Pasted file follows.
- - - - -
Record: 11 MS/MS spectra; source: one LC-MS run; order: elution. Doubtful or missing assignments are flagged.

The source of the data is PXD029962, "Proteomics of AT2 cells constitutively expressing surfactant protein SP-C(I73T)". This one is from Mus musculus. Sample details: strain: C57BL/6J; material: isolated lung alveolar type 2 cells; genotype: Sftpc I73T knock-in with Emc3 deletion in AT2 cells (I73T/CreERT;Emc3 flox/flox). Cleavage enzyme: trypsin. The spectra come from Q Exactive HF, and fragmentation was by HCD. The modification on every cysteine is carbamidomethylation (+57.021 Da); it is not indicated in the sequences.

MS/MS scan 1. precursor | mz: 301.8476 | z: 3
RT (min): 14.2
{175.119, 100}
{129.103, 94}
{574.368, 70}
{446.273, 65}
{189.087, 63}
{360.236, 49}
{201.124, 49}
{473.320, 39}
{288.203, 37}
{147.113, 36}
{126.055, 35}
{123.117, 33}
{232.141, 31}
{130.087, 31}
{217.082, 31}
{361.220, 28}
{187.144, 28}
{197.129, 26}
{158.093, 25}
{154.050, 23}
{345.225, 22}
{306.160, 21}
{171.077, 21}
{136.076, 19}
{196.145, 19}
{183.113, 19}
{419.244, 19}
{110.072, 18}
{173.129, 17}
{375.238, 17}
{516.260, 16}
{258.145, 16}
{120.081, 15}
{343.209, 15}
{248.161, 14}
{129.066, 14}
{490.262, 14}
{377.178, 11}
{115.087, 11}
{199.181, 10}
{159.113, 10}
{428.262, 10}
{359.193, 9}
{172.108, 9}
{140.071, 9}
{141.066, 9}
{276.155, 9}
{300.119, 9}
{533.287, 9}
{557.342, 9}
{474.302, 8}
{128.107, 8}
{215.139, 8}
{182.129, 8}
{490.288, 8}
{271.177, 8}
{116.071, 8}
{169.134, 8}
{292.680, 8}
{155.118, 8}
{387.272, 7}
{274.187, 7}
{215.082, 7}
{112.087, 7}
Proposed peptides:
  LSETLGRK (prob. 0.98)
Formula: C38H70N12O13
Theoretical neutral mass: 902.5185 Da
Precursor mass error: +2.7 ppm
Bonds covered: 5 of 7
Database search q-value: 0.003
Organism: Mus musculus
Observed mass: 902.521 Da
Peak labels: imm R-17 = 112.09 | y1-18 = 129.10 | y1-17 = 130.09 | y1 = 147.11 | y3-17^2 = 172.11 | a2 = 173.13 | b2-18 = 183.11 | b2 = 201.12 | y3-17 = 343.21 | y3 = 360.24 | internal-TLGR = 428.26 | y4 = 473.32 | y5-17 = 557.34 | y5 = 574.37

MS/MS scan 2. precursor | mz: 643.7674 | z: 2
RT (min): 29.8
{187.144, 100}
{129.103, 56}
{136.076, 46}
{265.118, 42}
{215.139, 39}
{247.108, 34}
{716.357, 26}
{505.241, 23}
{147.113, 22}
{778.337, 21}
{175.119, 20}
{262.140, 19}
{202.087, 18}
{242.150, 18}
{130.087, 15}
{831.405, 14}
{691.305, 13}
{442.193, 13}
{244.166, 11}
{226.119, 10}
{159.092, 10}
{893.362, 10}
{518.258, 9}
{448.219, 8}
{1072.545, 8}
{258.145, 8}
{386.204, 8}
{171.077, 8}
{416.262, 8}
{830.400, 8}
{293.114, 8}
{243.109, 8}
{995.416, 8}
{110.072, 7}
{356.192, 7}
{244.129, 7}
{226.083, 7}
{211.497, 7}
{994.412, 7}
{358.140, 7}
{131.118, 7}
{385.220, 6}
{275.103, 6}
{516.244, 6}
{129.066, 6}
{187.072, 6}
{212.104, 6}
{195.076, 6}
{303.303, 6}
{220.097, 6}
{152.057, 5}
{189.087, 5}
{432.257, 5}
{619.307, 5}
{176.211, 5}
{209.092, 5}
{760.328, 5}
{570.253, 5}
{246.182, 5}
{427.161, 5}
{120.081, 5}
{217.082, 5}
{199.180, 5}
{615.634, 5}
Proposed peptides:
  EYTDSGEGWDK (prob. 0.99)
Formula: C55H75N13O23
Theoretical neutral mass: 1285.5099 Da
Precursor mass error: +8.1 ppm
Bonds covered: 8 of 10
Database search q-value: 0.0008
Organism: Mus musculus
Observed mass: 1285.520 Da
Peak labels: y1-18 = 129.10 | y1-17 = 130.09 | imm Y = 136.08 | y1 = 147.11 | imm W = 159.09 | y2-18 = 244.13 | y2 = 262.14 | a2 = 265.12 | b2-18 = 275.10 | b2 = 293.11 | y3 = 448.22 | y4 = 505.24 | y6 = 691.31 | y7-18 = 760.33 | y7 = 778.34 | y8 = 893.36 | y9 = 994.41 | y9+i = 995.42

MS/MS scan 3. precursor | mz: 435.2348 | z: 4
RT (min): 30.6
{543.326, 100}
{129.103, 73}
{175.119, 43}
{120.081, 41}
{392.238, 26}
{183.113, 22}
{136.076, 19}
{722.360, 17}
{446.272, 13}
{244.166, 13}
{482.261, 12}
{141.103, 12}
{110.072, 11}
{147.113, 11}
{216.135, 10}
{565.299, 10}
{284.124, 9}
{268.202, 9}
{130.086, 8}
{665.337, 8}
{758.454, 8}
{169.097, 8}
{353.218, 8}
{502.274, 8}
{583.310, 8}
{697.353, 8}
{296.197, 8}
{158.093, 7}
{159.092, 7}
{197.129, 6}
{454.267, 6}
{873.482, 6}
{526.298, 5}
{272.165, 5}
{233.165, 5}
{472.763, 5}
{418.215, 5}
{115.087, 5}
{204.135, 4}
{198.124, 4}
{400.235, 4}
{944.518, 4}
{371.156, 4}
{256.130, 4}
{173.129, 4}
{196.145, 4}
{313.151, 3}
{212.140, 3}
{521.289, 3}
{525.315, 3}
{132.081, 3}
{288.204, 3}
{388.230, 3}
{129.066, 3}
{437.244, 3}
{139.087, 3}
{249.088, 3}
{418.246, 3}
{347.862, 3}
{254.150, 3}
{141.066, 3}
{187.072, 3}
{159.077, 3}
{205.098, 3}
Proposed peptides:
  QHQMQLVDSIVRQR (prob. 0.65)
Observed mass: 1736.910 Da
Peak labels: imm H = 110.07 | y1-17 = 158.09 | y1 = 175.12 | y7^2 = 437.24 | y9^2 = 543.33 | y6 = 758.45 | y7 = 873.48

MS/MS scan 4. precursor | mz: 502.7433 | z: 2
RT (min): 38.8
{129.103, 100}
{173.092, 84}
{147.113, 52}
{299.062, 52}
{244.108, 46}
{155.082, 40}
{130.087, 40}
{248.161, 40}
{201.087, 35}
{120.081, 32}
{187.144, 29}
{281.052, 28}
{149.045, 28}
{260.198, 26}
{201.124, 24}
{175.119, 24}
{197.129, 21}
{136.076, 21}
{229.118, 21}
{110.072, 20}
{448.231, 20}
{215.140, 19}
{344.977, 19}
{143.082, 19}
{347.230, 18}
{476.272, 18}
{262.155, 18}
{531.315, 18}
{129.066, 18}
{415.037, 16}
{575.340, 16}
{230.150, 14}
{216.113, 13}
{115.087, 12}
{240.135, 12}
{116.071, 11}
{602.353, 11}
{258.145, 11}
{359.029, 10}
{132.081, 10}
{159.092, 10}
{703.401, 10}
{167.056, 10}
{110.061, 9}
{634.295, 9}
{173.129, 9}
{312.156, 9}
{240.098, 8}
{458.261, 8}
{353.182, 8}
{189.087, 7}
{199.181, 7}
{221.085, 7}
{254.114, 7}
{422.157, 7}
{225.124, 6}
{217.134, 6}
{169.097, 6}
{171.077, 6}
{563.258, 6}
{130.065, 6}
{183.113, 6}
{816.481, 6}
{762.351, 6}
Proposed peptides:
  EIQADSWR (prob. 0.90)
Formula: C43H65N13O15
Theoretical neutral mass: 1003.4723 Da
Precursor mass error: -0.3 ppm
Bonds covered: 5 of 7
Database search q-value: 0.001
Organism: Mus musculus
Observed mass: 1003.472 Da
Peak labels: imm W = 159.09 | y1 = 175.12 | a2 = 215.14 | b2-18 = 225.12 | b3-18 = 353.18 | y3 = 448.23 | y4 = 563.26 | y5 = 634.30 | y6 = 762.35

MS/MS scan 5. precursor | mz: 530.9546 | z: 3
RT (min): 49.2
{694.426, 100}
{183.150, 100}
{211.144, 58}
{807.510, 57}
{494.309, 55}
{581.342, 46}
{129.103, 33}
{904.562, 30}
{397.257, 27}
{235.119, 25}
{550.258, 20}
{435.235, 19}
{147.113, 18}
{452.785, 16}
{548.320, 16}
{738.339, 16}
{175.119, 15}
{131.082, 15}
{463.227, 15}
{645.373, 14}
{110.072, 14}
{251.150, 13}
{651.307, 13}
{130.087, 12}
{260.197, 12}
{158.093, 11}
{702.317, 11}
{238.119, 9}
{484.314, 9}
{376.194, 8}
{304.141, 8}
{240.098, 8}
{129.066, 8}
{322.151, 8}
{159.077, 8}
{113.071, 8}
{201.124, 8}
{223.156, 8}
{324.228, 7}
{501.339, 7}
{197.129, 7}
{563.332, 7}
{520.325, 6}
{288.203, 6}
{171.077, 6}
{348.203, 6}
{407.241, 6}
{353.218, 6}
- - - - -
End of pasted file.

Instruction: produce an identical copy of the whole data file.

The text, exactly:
Record: 11 MS/MS spectra; source: one LC-MS run; order: elution. Doubtful or missing assignments are flagged.

The source of the data is PXD029962, "Proteomics of AT2 cells constitutively expressing surfactant protein SP-C(I73T)". This one is from Mus musculus. Sample details: strain: C57BL/6J; material: isolated lung alveolar type 2 cells; genotype: Sftpc I73T knock-in with Emc3 deletion in AT2 cells (I73T/CreERT;Emc3 flox/flox). Cleavage enzyme: trypsin. The spectra come from Q Exactive HF, and fragmentation was by HCD. The modification on every cysteine is carbamidomethylation (+57.021 Da); it is not indicated in the sequences.

MS/MS scan 1. precursor | mz: 301.8476 | z: 3
RT (min): 14.2
{175.119, 100}
{129.103, 94}
{574.368, 70}
{446.273, 65}
{189.087, 63}
{360.236, 49}
{201.124, 49}
{473.320, 39}
{288.203, 37}
{147.113, 36}
{126.055, 35}
{123.117, 33}
{232.141, 31}
{130.087, 31}
{217.082, 31}
{361.220, 28}
{187.144, 28}
{197.129, 26}
{158.093, 25}
{154.050, 23}
{345.225, 22}
{306.160, 21}
{171.077, 21}
{136.076, 19}
{196.145, 19}
{183.113, 19}
{419.244, 19}
{110.072, 18}
{173.129, 17}
{375.238, 17}
{516.260, 16}
{258.145, 16}
{120.081, 15}
{343.209, 15}
{248.161, 14}
{129.066, 14}
{490.262, 14}
{377.178, 11}
{115.087, 11}
{199.181, 10}
{159.113, 10}
{428.262, 10}
{359.193, 9}
{172.108, 9}
{140.071, 9}
{141.066, 9}
{276.155, 9}
{300.119, 9}
{533.287, 9}
{557.342, 9}
{474.302, 8}
{128.107, 8}
{215.139, 8}
{182.129, 8}
{490.288, 8}
{271.177, 8}
{116.071, 8}
{169.134, 8}
{292.680, 8}
{155.118, 8}
{387.272, 7}
{274.187, 7}
{215.082, 7}
{112.087, 7}
Proposed peptides:
  LSETLGRK (prob. 0.98)
Formula: C38H70N12O13
Theoretical neutral mass: 902.5185 Da
Precursor mass error: +2.7 ppm
Bonds covered: 5 of 7
Database search q-value: 0.003
Organism: Mus musculus
Observed mass: 902.521 Da
Peak labels: imm R-17 = 112.09 | y1-18 = 129.10 | y1-17 = 130.09 | y1 = 147.11 | y3-17^2 = 172.11 | a2 = 173.13 | b2-18 = 183.11 | b2 = 201.12 | y3-17 = 343.21 | y3 = 360.24 | internal-TLGR = 428.26 | y4 = 473.32 | y5-17 = 557.34 | y5 = 574.37

MS/MS scan 2. precursor | mz: 643.7674 | z: 2
RT (min): 29.8
{187.144, 100}
{129.103, 56}
{136.076, 46}
{265.118, 42}
{215.139, 39}
{247.108, 34}
{716.357, 26}
{505.241, 23}
{147.113, 22}
{778.337, 21}
{175.119, 20}
{262.140, 19}
{202.087, 18}
{242.150, 18}
{130.087, 15}
{831.405, 14}
{691.305, 13}
{442.193, 13}
{244.166, 11}
{226.119, 10}
{159.092, 10}
{893.362, 10}
{518.258, 9}
{448.219, 8}
{1072.545, 8}
{258.145, 8}
{386.204, 8}
{171.077, 8}
{416.262, 8}
{830.400, 8}
{293.114, 8}
{243.109, 8}
{995.416, 8}
{110.072, 7}
{356.192, 7}
{244.129, 7}
{226.083, 7}
{211.497, 7}
{994.412, 7}
{358.140, 7}
{131.118, 7}
{385.220, 6}
{275.103, 6}
{516.244, 6}
{129.066, 6}
{187.072, 6}
{212.104, 6}
{195.076, 6}
{303.303, 6}
{220.097, 6}
{152.057, 5}
{189.087, 5}
{432.257, 5}
{619.307, 5}
{176.211, 5}
{209.092, 5}
{760.328, 5}
{570.253, 5}
{246.182, 5}
{427.161, 5}
{120.081, 5}
{217.082, 5}
{199.180, 5}
{615.634, 5}
Proposed peptides:
  EYTDSGEGWDK (prob. 0.99)
Formula: C55H75N13O23
Theoretical neutral mass: 1285.5099 Da
Precursor mass error: +8.1 ppm
Bonds covered: 8 of 10
Database search q-value: 0.0008
Organism: Mus musculus
Observed mass: 1285.520 Da
Peak labels: y1-18 = 129.10 | y1-17 = 130.09 | imm Y = 136.08 | y1 = 147.11 | imm W = 159.09 | y2-18 = 244.13 | y2 = 262.14 | a2 = 265.12 | b2-18 = 275.10 | b2 = 293.11 | y3 = 448.22 | y4 = 505.24 | y6 = 691.31 | y7-18 = 760.33 | y7 = 778.34 | y8 = 893.36 | y9 = 994.41 | y9+i = 995.42

MS/MS scan 3. precursor | mz: 435.2348 | z: 4
RT (min): 30.6
{543.326, 100}
{129.103, 73}
{175.119, 43}
{120.081, 41}
{392.238, 26}
{183.113, 22}
{136.076, 19}
{722.360, 17}
{446.272, 13}
{244.166, 13}
{482.261, 12}
{141.103, 12}
{110.072, 11}
{147.113, 11}
{216.135, 10}
{565.299, 10}
{284.124, 9}
{268.202, 9}
{130.086, 8}
{665.337, 8}
{758.454, 8}
{169.097, 8}
{353.218, 8}
{502.274, 8}
{583.310, 8}
{697.353, 8}
{296.197, 8}
{158.093, 7}
{159.092, 7}
{197.129, 6}
{454.267, 6}
{873.482, 6}
{526.298, 5}
{272.165, 5}
{233.165, 5}
{472.763, 5}
{418.215, 5}
{115.087, 5}
{204.135, 4}
{198.124, 4}
{400.235, 4}
{944.518, 4}
{371.156, 4}
{256.130, 4}
{173.129, 4}
{196.145, 4}
{313.151, 3}
{212.140, 3}
{521.289, 3}
{525.315, 3}
{132.081, 3}
{288.204, 3}
{388.230, 3}
{129.066, 3}
{437.244, 3}
{139.087, 3}
{249.088, 3}
{418.246, 3}
{347.862, 3}
{254.150, 3}
{141.066, 3}
{187.072, 3}
{159.077, 3}
{205.098, 3}
Proposed peptides:
  QHQMQLVDSIVRQR (prob. 0.65)
Observed mass: 1736.910 Da
Peak labels: imm H = 110.07 | y1-17 = 158.09 | y1 = 175.12 | y7^2 = 437.24 | y9^2 = 543.33 | y6 = 758.45 | y7 = 873.48

MS/MS scan 4. precursor | mz: 502.7433 | z: 2
RT (min): 38.8
{129.103, 100}
{173.092, 84}
{147.113, 52}
{299.062, 52}
{244.108, 46}
{155.082, 40}
{130.087, 40}
{248.161, 40}
{201.087, 35}
{120.081, 32}
{187.144, 29}
{281.052, 28}
{149.045, 28}
{260.198, 26}
{201.124, 24}
{175.119, 24}
{197.129, 21}
{136.076, 21}
{229.118, 21}
{110.072, 20}
{448.231, 20}
{215.140, 19}
{344.977, 19}
{143.082, 19}
{347.230, 18}
{476.272, 18}
{262.155, 18}
{531.315, 18}
{129.066, 18}
{415.037, 16}
{575.340, 16}
{230.150, 14}
{216.113, 13}
{115.087, 12}
{240.135, 12}
{116.071, 11}
{602.353, 11}
{258.145, 11}
{359.029, 10}
{132.081, 10}
{159.092, 10}
{703.401, 10}
{167.056, 10}
{110.061, 9}
{634.295, 9}
{173.129, 9}
{312.156, 9}
{240.098, 8}
{458.261, 8}
{353.182, 8}
{189.087, 7}
{199.181, 7}
{221.085, 7}
{254.114, 7}
{422.157, 7}
{225.124, 6}
{217.134, 6}
{169.097, 6}
{171.077, 6}
{563.258, 6}
{130.065, 6}
{183.113, 6}
{816.481, 6}
{762.351, 6}
Proposed peptides:
  EIQADSWR (prob. 0.90)
Formula: C43H65N13O15
Theoretical neutral mass: 1003.4723 Da
Precursor mass error: -0.3 ppm
Bonds covered: 5 of 7
Database search q-value: 0.001
Organism: Mus musculus
Observed mass: 1003.472 Da
Peak labels: imm W = 159.09 | y1 = 175.12 | a2 = 215.14 | b2-18 = 225.12 | b3-18 = 353.18 | y3 = 448.23 | y4 = 563.26 | y5 = 634.30 | y6 = 762.35

MS/MS scan 5. precursor | mz: 530.9546 | z: 3
RT (min): 49.2
{694.426, 100}
{183.150, 100}
{211.144, 58}
{807.510, 57}
{494.309, 55}
{581.342, 46}
{129.103, 33}
{904.562, 30}
{397.257, 27}
{235.119, 25}
{550.258, 20}
{435.235, 19}
{147.113, 18}
{452.785, 16}
{548.320, 16}
{738.339, 16}
{175.119, 15}
{131.082, 15}
{463.227, 15}
{645.373, 14}
{110.072, 14}
{251.150, 13}
{651.307, 13}
{130.087, 12}
{260.197, 12}
{158.093, 11}
{702.317, 11}
{238.119, 9}
{484.314, 9}
{376.194, 8}
{304.141, 8}
{240.098, 8}
{129.066, 8}
{322.151, 8}
{159.077, 8}
{113.071, 8}
{201.124, 8}
{223.156, 8}
{324.228, 7}
{501.339, 7}
{197.129, 7}
{563.332, 7}
{520.325, 6}
{288.203, 6}
{171.077, 6}
{348.203, 6}
{407.241, 6}
{353.218, 6}